Minister of Health Zweli Mkhize has announced that a second case of COVID-19 has now been confirmed in South Africa.
On Thursday it was announced that a KwaZulu-Natal man who had travelled back from Italy on Sunday was the first confirmed case in South Africa.
The first patient in South Africa is a 38-year old man who travelled from Italy, via Dubai, into King Shaka International Airport near Durban.
At a briefing on Friday, held at Cowan House Preparatory School in Hilton, minister of health Zweli Mkhize confirmed that the man didn't present any symptoms upon arrival on 1 March. He then went to see his doctor on 3 March after he became sick. The doctor who initially treated him is in self-isolation.
On Thursday, the patient was taken taken to Grey's Hospital in Pietermaritzburg for medical attention.
The second patient is a 39-year-old lady from Gauteng who is a direct contact to the first case from KwaZulu-Natal. She was part of the group of 10 that had travelled to Italy.
"The public must be notified that we have information and know the whereabouts of all the other 10 people who were part of the group that had travelled to Italy. All those who came back to South Africa, are currently being tested. We are now awaiting their test results to come out. Since being traced, they have remained in isolation to avoid any further contact with third parties," said the Health Ministry in a statement released on Saturday.
"The second patient who has now tested positive for COV-19 will now be immediately admitted to a public health facility in Gauteng that government has identified as one of the hospitals that are ready to receive COVID-19 positive patients.
"We are now following all the protocols that we have already publicly announced to the public in dealing with this case. We will keep the public fully informed on all relevant developments.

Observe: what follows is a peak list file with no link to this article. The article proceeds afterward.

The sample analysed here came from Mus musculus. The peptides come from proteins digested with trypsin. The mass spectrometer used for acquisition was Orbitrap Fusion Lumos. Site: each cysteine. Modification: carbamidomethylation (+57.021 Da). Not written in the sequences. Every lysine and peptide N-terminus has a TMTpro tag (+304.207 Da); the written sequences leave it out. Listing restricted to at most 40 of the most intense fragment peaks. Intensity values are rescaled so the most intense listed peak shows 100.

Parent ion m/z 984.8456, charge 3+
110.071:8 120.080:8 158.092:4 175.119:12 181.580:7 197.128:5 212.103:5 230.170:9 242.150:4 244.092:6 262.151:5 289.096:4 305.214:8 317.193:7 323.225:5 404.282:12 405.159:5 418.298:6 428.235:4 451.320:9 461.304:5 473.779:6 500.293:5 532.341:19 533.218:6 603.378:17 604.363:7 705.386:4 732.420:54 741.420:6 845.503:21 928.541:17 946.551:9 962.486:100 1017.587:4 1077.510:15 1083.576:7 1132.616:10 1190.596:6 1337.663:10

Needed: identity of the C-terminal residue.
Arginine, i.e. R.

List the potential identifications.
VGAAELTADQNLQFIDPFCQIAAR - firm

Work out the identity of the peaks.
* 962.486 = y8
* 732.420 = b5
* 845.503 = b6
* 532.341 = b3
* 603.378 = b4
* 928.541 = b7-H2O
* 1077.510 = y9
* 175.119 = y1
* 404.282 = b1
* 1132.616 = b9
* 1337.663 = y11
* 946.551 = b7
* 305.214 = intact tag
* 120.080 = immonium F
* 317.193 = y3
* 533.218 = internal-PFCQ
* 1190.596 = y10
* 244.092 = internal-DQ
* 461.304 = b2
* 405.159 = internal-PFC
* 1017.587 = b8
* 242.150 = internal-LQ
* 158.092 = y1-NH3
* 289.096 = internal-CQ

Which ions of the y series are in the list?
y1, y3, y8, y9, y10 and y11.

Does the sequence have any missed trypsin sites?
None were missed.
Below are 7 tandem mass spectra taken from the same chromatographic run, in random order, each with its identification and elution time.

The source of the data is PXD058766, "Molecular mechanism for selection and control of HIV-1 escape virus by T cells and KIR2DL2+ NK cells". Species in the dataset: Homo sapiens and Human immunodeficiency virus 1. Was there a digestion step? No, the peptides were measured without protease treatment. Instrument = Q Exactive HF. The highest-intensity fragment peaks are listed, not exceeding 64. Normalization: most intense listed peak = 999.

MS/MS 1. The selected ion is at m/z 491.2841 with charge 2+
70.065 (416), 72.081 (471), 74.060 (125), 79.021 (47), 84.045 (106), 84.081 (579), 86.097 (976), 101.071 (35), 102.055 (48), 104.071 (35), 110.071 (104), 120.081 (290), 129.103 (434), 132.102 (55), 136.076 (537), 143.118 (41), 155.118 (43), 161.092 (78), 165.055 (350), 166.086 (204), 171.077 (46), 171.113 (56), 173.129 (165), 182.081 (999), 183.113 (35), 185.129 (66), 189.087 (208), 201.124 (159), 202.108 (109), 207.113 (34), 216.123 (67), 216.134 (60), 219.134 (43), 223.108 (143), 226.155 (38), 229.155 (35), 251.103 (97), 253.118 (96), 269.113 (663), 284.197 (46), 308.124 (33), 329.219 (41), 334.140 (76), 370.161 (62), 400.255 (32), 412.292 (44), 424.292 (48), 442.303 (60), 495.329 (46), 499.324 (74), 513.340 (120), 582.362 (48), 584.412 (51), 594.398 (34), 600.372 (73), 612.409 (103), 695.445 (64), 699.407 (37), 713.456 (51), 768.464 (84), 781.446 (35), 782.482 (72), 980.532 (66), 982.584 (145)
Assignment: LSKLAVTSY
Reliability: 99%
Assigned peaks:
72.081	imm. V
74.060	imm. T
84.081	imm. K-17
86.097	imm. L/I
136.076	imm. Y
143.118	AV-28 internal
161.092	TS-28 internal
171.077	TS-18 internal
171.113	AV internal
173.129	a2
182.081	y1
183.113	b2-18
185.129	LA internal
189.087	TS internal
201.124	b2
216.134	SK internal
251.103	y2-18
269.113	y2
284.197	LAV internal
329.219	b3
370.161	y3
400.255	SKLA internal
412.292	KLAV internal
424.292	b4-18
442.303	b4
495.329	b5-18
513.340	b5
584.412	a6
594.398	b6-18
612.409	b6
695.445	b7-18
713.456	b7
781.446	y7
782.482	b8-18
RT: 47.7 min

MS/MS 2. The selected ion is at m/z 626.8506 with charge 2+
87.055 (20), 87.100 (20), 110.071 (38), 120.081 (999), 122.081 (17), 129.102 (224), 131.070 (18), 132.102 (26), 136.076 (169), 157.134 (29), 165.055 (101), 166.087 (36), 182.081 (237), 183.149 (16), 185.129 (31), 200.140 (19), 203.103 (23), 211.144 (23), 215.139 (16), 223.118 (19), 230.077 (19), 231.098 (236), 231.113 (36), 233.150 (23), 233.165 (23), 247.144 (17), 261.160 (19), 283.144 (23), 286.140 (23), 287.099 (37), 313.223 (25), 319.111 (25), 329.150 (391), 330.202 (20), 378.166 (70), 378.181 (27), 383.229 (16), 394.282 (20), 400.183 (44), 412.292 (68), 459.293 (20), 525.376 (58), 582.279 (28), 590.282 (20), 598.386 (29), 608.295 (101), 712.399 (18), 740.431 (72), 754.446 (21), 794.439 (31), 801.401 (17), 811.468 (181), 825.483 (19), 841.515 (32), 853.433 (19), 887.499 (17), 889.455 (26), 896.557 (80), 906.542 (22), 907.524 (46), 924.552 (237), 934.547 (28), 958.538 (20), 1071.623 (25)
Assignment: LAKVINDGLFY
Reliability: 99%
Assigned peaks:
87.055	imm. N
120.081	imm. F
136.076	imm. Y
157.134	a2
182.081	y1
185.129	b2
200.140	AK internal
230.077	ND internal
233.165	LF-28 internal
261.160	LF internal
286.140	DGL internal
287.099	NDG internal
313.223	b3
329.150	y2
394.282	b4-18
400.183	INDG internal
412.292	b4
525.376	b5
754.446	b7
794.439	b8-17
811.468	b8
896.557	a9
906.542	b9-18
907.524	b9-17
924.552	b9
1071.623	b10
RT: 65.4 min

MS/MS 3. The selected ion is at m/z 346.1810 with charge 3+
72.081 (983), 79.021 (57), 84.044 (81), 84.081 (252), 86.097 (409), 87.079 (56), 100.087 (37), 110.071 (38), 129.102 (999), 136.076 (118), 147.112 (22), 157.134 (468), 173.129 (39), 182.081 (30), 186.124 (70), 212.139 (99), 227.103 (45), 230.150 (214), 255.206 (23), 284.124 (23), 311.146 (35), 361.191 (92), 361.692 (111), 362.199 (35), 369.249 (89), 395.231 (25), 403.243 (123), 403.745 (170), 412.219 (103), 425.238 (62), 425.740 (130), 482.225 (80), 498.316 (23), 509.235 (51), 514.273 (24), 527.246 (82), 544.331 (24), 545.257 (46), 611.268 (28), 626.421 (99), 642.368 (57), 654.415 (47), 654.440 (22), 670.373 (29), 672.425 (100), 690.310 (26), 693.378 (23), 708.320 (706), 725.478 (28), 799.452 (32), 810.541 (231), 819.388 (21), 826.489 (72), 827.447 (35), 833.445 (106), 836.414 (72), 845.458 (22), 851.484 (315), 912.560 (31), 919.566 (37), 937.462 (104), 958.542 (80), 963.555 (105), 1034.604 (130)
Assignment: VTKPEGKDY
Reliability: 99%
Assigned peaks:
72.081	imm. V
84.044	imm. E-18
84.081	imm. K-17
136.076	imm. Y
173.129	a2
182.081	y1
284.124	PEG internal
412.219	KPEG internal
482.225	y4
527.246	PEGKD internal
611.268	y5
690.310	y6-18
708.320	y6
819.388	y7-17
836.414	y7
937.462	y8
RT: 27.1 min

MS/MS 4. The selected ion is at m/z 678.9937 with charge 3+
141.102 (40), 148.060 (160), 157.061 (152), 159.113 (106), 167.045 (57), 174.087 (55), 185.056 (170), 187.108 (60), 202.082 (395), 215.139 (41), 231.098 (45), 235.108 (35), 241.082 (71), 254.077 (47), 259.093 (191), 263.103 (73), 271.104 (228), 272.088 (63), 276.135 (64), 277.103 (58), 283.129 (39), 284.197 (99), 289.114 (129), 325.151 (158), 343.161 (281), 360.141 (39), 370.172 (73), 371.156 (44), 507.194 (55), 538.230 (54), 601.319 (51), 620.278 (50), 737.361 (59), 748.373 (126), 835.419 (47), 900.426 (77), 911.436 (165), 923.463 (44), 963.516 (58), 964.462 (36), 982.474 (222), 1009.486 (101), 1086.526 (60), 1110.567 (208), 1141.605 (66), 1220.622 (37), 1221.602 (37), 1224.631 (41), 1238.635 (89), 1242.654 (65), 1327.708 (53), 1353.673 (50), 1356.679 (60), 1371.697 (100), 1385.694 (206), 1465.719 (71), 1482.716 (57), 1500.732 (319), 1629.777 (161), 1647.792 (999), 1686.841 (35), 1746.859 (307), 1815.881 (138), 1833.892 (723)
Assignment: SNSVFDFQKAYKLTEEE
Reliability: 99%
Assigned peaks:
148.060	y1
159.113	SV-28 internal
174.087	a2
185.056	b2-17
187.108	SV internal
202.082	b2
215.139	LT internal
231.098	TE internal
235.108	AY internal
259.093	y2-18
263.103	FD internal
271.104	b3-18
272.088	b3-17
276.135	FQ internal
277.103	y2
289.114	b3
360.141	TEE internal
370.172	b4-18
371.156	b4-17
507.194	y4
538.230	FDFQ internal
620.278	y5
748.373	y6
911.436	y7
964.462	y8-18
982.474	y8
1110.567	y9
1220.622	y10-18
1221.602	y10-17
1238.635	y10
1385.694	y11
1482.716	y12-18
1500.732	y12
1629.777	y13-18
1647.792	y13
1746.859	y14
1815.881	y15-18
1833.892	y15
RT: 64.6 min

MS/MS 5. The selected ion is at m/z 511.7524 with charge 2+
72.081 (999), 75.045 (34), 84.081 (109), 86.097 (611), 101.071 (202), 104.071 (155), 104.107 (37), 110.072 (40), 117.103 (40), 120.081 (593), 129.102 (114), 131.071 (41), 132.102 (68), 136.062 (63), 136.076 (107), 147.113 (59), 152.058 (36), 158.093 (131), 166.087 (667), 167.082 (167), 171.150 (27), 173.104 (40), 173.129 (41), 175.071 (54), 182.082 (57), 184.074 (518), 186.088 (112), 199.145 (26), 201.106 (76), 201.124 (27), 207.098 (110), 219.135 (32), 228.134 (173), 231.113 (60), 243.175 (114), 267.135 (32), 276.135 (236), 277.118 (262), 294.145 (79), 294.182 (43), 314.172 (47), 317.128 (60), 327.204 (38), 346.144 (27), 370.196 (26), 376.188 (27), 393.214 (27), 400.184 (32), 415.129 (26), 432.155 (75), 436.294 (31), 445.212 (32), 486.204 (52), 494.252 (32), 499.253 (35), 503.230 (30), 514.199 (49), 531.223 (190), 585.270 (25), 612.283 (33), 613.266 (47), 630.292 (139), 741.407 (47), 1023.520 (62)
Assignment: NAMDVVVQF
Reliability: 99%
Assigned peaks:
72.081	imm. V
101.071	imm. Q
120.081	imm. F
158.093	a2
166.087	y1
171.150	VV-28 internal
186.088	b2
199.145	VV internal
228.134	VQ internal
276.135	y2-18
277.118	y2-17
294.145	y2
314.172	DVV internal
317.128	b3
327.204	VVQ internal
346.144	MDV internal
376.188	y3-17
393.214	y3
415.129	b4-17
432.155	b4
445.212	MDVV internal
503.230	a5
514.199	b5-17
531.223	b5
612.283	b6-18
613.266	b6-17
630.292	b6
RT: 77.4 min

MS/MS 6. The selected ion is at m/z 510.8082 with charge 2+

"We also wish to notify the public that our embassy has advised us that a 39-year-old male South African who works in Daegu, South Korea, has also tested positive for COVID-19. He was due to return to South Africa and has since remained in South Korea. We are now following up with the South Korean authorities firstly to obtain formal confirmation of this case and also the details of where our citizen is being treated.
"We continue to call for calm and cooperation from the public and the media during this period. We also request that the privacy of the patients, the affected individuals and families be respected.
"Our commitment to do everything in our power to mitigate against the uncontrollable spread of COVID-19 in our country, remains."
Despite the confirmation of the first case of coronavirus in South Africa, health authorities and the National Institute for Communicable Diseases have stressed that there's no need for panic as it's treatable and that most people who have become infected, experience mild illness and recover.
People should, however, continue to follow hygienic practices such as regular handwashing, and if they experience the simultaneous symptoms of fever, coughing and difficulty breathing, they should seek early medical care.
Mkhize said the positive test for the novel coronavirus in South Africa was from a sample taken on 3 March.
As of Thursday night, government officials were contacting those who were seated near the first Mzansi coronavirus patient on both planes.
Tracer teams are now active in KwaZulu-Natal, tracking down others he may have had contact with. Direct contacts such as family will be placed into quarantine, and a broader group of contacts will be checked for symptoms such as fever, Mkhize said on Thursday.
Mkhize said the infected man's symptoms were not very severe, but he was "uncomfortable".